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    What Laboratory Tests Are Available For Hepatitis B

    Tests are available to detect the types of antigens used to identify the hepatitis B virus. The tests determine if the virus is present in the body tissue or blood. The amount of each type of antigen present indicates how advanced the disease is and how infective the individual has become.

    Other tests are available to detect the body’s reaction to the viral infection or the body’s reaction to vaccination against the virus. These tests work by measuring the number of antibodies present in the blood.

    Whats The Deal With Viral Hepatitis And Hiv

    Pinoy MD: What are the different types of hepatitis?

    Content From: HIV.govâ¢â¢

    Topics

    Since May is Hepatitis Awareness Month, weâre taking a look at hepatitis B and hepatitis C. Both are common coinfections among people living with HIV in the United States. In fact, about one-third of people with HIV also have one of these forms of viral hepatitis. That is largely because the hepatitis B virus and hepatitis C virus is spread between people in the same ways that HIV is spread â through sexual contact or injection drug use.

    These viruses infect the liver and cause it to become inflamed. When the liver is inflamed or damaged, its function can be affected. Viral hepatitis progresses faster and causes more liver-related health problems among people with HIV than among those who do not have HIV. Liver disease, much of which is related to hepatitis B or C, is a major cause of non-AIDS-related deaths among people living with HIV.

    Here are some quick facts on each of these serious infections:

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    Can Hepatitis B Be Prevented

    Vaccination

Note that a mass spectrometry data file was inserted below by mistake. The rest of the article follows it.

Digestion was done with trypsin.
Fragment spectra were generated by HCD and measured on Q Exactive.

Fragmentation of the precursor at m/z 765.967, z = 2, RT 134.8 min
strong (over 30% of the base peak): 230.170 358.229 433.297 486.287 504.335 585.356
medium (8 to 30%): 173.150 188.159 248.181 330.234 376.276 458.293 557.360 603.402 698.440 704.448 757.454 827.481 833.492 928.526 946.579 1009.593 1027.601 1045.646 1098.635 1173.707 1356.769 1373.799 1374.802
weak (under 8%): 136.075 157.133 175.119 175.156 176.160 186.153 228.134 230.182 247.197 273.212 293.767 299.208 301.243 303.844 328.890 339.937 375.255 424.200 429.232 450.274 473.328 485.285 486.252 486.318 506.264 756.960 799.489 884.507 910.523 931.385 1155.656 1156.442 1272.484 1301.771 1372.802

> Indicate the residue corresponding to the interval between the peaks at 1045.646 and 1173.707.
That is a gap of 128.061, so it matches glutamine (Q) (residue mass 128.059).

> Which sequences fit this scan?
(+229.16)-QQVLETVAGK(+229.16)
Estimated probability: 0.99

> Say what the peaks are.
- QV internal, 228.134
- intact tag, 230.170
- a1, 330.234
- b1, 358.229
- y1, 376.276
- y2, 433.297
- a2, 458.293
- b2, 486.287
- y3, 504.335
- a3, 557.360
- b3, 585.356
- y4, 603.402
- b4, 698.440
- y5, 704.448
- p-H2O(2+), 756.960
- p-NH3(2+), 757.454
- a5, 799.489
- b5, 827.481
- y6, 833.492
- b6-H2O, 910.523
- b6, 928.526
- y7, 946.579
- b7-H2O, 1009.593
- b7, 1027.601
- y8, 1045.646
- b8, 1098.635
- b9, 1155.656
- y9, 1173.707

• Children must receive hepatitis B immunizations. The immunization regimen consists of three injections administered over 6 months. All three injections are to be administered without fail for complete protection.
    • All pregnant women must be screened for hepatitis B before childbirth. If the mother is found to be positive, then the infant should receive the hepatitis B immune globulin injection and the first dose of hepatitis B vaccination within 12 hours after delivery. The infant should receive the second dose of hepatitis B vaccination at the age of 2 months, and the third dose should be administered at 6 months. The infant should then get a blood test between 9-15 months.

    Lifestyle changes

    What Are Treatment Options For Hepatitis B

    Medications can suppress the hepatitis B virus, which helps minimize the chance of developing more serious liver disease.

    Antiviral therapy

    Most people will require long-term therapy to keep the infection under control. Antiviral drugs used to treat HBV include:

    • Tenofovir: Tenofovir is recommended for people who have received antiviral therapy previously or never received oral antivirals for hepatitis B. Tenofovir comes in two formulations: tenofovir disoproxil fumarate and tenofovir alafenamide. Tenofovir suppresses the hepatitis B virus that is resistant to other antiviral medications, such as lamivudine, telbivudine, adefovir, or entecavir. There is no documentation for tenofovir resistance.
    • Entecavir: Entecavir is recommended for people who have never had oral antiviral therapy. Although entecavir resistance is uncommon in people who have never had antiviral medication, it can increase the chances of resistance in up to 50% of people who are treated earlier with the antiviral drug lamivudine for hepatitis B.

    Immune modulators

    Immune modulators are interferon-type medications that help the immune system fight the hepatitis B virus. They are administered as injections over 6-12 months.

    Pegylated interferon-alfa

    Pegylated interferon is an injection that is administered once a week for one year. Interferon drug resistance has not been documented. The main drawback of pegylated interferon-alpha is that it causes several adverse effects.

    Liver transplant